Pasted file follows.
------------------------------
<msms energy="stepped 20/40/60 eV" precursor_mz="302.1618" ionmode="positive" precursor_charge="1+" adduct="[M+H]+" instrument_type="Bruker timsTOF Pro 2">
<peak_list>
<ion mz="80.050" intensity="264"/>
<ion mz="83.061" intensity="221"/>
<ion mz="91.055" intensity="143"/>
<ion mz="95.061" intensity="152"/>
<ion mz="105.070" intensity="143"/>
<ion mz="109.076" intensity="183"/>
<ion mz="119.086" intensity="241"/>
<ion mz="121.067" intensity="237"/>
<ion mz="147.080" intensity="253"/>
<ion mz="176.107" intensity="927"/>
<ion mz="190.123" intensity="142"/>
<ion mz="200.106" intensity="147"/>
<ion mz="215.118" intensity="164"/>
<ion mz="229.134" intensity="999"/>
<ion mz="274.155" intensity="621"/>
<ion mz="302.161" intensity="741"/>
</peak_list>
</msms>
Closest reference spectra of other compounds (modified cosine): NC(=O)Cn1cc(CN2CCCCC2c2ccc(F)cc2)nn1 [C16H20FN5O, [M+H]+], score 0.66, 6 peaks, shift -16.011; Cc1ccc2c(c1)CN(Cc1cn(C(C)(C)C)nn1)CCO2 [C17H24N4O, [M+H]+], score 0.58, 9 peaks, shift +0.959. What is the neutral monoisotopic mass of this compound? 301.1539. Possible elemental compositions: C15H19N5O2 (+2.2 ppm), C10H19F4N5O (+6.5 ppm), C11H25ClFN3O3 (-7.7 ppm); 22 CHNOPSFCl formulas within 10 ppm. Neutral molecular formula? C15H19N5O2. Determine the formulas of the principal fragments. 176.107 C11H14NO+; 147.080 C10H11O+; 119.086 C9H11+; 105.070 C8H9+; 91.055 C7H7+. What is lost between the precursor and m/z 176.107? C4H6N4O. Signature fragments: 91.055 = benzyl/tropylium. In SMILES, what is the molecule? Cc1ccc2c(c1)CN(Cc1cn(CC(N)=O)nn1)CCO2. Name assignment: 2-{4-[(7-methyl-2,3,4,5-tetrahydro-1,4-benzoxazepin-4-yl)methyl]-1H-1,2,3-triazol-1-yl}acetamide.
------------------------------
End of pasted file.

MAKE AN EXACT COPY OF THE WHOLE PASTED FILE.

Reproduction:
<msms energy="stepped 20/40/60 eV" precursor_mz="302.1618" ionmode="positive" precursor_charge="1+" adduct="[M+H]+" instrument_type="Bruker timsTOF Pro 2">
<peak_list>
<ion mz="80.050" intensity="264"/>
<ion mz="83.061" intensity="221"/>
<ion mz="91.055" intensity="143"/>
<ion mz="95.061" intensity="152"/>
<ion mz="105.070" intensity="143"/>
<ion mz="109.076" intensity="183"/>
<ion mz="119.086" intensity="241"/>
<ion mz="121.067" intensity="237"/>
<ion mz="147.080" intensity="253"/>
<ion mz="176.107" intensity="927"/>
<ion mz="190.123" intensity="142"/>
<ion mz="200.106" intensity="147"/>
<ion mz="215.118" intensity="164"/>
<ion mz="229.134" intensity="999"/>
<ion mz="274.155" intensity="621"/>
<ion mz="302.161" intensity="741"/>
</peak_list>
</msms>
Closest reference spectra of other compounds (modified cosine): NC(=O)Cn1cc(CN2CCCCC2c2ccc(F)cc2)nn1 [C16H20FN5O, [M+H]+], score 0.66, 6 peaks, shift -16.011; Cc1ccc2c(c1)CN(Cc1cn(C(C)(C)C)nn1)CCO2 [C17H24N4O, [M+H]+], score 0.58, 9 peaks, shift +0.959. What is the neutral monoisotopic mass of this compound? 301.1539. Possible elemental compositions: C15H19N5O2 (+2.2 ppm), C10H19F4N5O (+6.5 ppm), C11H25ClFN3O3 (-7.7 ppm); 22 CHNOPSFCl formulas within 10 ppm. Neutral molecular formula? C15H19N5O2. Determine the formulas of the principal fragments. 176.107 C11H14NO+; 147.080 C10H11O+; 119.086 C9H11+; 105.070 C8H9+; 91.055 C7H7+. What is lost between the precursor and m/z 176.107? C4H6N4O. Signature fragments: 91.055 = benzyl/tropylium. In SMILES, what is the molecule? Cc1ccc2c(c1)CN(Cc1cn(CC(N)=O)nn1)CCO2. Name assignment: 2-{4-[(7-methyl-2,3,4,5-tetrahydro-1,4-benzoxazepin-4-yl)methyl]-1H-1,2,3-triazol-1-yl}acetamide.